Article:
The Stakes for Misclassifiying an “Employee” as an “Independent Contractor” Have Increased: A Reminder of the How and Why to Properly Classify all Workers.

by on September 22, 2017

Source: Public Domain

Certainly, as an employer, you know it is important to properly classify those working for you as either independent contractors or employees. But did you know that more is riding on that classification than just abiding by federal and state tax laws?

If a worker is your employee, you are responsible for paying Social Security, unemployment insurance, Medicare, and possibly other costs like workers’ compensation insurance for the employee. At the end of the tax year, you are responsible for compiling all necessary payroll reports, including W-2 forms.

If a worker is your independent contractor, you are not responsible for any of the above taxes or payments, and the only added paperwork is the issuing of a 1099 to the independent contractor at the end of the tax year, assuming they earned more than $600.

If you have claimed an employee as an independent contractor, there are penalties involved with such misclassification. The Internal Revenue Service may hold you responsible for employment taxes for that worker, and there are even steeper penalties for “willful neglect” under Internal Revenue Code Section 3509.

But in The Reading and Language Learning Center v. Sturgill, Case No. CL-2015-10699 (August 4, 2016) out of Fairfax County, Judge John M. Tran gave Virginia employers more to worry about than IRS penalties. He held that misclassifying employees as independent contractors violates Virginia public policy and is grounds for voiding any noncompete and nonsolicitation provisions contained in the employer’s agreements with its workers — even if the misclassification is unintentional.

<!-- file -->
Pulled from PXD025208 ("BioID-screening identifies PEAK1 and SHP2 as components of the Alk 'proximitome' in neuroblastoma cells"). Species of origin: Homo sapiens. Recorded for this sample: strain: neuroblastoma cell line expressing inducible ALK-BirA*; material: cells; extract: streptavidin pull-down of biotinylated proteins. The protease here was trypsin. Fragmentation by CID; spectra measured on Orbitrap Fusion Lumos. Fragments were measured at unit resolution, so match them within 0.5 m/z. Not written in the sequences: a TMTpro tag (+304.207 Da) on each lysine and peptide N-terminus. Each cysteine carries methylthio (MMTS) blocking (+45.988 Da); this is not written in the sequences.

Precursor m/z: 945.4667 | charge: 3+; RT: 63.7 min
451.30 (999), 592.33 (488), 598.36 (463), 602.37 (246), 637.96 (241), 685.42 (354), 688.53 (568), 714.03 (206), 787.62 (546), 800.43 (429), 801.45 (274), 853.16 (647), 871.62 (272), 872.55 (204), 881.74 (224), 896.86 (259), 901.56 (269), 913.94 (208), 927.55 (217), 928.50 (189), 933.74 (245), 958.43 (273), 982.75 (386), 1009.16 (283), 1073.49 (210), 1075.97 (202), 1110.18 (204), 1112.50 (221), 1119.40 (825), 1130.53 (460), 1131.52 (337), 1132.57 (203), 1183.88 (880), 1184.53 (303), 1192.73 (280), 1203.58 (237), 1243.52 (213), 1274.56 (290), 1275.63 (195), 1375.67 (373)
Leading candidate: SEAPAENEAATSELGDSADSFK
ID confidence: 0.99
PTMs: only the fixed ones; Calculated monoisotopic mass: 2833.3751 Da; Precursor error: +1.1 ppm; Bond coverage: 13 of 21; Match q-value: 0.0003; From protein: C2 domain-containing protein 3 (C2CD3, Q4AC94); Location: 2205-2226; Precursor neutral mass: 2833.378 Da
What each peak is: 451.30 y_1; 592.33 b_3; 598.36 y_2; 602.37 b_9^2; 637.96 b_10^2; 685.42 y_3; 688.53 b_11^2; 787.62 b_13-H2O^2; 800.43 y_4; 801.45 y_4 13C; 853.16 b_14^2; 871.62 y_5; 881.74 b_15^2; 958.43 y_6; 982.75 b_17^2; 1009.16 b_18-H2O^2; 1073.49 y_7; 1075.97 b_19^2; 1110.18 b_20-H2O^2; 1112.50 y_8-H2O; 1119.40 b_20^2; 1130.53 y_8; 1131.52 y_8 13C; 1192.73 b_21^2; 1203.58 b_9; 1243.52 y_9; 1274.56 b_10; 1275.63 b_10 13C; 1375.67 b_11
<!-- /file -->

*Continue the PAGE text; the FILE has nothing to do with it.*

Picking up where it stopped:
This ruling raises the stakes of misclassifying workers because it essentially states that independent contractors will only be bound by noncompete agreements if they have been properly classified as independent contractors. The Fairfax Circuit Court had no problem finding that the consultant in Sturgill should have been classified as an employee and, ultimately, that the noncompete agreement the consultant had signed was unenforceable.

As an employer, the decision of whether to classify your worker as an employee or an independent contractor rests on a multi-factor test that revolves around the degree of independence and control asserted by the worker.

The IRS lists 20 factors to consider for federal tax purposes, which can be broken down into the following main categories:

  • Behavioral: Does the company control or have the right to control what the worker does and how the worker does his or her job?
  • Financial: Are the business aspects of the worker’s job controlled by the payer? (These aspects include things like how the worker is paid, whether expenses are reimbursed, and who provides tools or supplies.)
  • Type of Relationship: Are there written contracts or employee-type benefits (e.g., a pension plan, insurance, or vacation pay)? Will the relationship continue? Is the work performed a key aspect of the business?

Businesses must weigh each of these factors when determining how to classify workers and there is no one-size-fits-all formula. Note also that the classification of workers for federal tax purposes may not be the same as the classification for state law purposes. We have routinely seen these issues arise not only at the front end of the relationship between an employer and its workers, but also when employers transition workers from full-time to part-time work in the hopes of cutting down on benefits.

If you are facing these issues, please know our Firm can assist in the analysis, as well as draft appropriate independent contractor and employment agreements that can survive a challenge to enforceability.

 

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